When I started this challenge, I had a few things in mind that I hoped for – I hoped people would give me stuff I needed to see but hadn’t gotten around to, stuff that I wouldn’t have sought out on my own, stuff I thought I would dislike and end up loving, and stuff I’d never heard of, with a particular hope that I’d get some classic-era stuff I hadn’t heard of, which can be a difficult feat. Well, this week did it, and I’m very glad it did.
Despite having a stellar pedigree – directed by William Wyler, written by Preston Sturges, starring a luminous Margaret Sullavan and a great supporting cast – this film seems to have gone under the radar quite a bit. Sullavan is Luisa Ginglebusher (a Sturges last name if ever I heard one), a girl who’s grown up in an orphanage her whole life, but leaves to take a job as an usherette at a theatre…but all that’s by the by. Once she’s out in the world, it doesn’t take long for her to be surrounded by men. She keeps the advice of orphanage director Beulah Bondi to be careful in her “dealings with the male gender,” but is also led by her admonition to do a good deed every day.
Well, after she tells would-be paramour Konrad (Frank Morgan) that she’s married to try to stop his advances, he makes a fairly bizarre series of mental logic and decides that if he can’t spend his fortune on her directly, he’ll make her husband rich so HE can shower her with gifts. Bestowing a fortune on a random poor guy she finds in the phone book seems like a good deed, but as I wrote in my notes at this point, “this is all going to go terribly wrong…and then probably turn out terribly right.” True on both counts, but crazy plot developments are one of my favorite things about this era of film.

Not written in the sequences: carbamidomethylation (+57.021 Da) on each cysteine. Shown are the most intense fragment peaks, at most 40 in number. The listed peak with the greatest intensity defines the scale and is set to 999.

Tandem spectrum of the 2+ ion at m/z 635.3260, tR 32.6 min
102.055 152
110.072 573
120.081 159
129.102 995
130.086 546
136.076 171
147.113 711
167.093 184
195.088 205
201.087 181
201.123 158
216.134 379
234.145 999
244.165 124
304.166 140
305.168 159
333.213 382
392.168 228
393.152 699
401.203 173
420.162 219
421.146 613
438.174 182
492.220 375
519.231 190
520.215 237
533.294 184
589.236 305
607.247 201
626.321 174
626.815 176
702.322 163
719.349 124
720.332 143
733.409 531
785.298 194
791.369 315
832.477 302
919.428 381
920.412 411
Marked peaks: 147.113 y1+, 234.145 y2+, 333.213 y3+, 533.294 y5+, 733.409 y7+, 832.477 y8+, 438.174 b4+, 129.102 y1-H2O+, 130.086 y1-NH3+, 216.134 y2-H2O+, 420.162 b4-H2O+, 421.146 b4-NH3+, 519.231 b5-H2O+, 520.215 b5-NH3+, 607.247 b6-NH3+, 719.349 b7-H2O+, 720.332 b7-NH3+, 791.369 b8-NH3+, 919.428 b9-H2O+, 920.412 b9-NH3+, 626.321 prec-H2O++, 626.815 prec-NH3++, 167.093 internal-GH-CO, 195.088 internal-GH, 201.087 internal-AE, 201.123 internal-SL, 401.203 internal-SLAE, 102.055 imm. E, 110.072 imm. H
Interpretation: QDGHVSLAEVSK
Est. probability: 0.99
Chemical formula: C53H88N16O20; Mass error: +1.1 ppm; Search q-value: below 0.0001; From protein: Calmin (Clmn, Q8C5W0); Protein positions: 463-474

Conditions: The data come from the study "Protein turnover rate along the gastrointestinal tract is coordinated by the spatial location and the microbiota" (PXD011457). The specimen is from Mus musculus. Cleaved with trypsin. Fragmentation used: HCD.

The film also fares well on many of other favorite things about 1930s film – glamour (check out the gorgeous repeating mirror as Luisa is trying on a “genuine foxine” stole), witty dialogue, great short bits from wonderful character actors (drunk Eric Blore vs. stairs is a real standout), expressive closeups, people who fall in love at the drop of a hat, etc. I also loved the glimpse, however brief and exaggerated, of moviegoing in the 1930s – the film within a film is a delightful joke of a melodrama.
Morgan’s character was perhaps a bit too much of a creep to be treated as humorously as he is, and the opening at the orphanage is basically just a setup for Luisa’s innocence, but that aside perhaps the only major thing that would’ve given me a better time with this is if had been a Pre-Code – it has hints of the kind of dialogue it might’ve had. But as it is, it tows a relatively fine line with Luisa’s innocence and the men surrounding her, which may have been harder to manage if the content restrictions had been looser.
Stats and stuff…
directed by William Wyler, written by Preston Sturges
starring Margaret Sullavan, Herbert Marshall, Frank Morgan, Reginald Owen, Eric Blore, Beulah Bondi, Alan Hale, Cesar Romero